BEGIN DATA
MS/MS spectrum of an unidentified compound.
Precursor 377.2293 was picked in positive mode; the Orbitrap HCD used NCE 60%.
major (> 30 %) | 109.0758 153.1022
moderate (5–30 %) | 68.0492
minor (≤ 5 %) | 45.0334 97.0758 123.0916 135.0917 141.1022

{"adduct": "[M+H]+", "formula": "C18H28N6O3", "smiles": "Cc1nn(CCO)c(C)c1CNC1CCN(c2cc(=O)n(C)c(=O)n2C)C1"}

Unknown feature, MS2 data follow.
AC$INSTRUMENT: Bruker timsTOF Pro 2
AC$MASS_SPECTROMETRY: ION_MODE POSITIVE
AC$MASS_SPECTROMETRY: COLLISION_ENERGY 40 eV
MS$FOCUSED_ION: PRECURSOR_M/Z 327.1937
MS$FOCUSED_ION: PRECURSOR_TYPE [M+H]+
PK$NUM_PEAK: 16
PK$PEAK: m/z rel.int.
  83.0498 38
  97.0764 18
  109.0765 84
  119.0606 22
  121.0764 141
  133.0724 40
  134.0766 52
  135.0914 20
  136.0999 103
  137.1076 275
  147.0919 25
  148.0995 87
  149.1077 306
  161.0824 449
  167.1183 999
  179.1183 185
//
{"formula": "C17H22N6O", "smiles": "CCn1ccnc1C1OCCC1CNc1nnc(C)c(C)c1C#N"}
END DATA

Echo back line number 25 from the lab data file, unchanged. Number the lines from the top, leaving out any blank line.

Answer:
  147.0919 25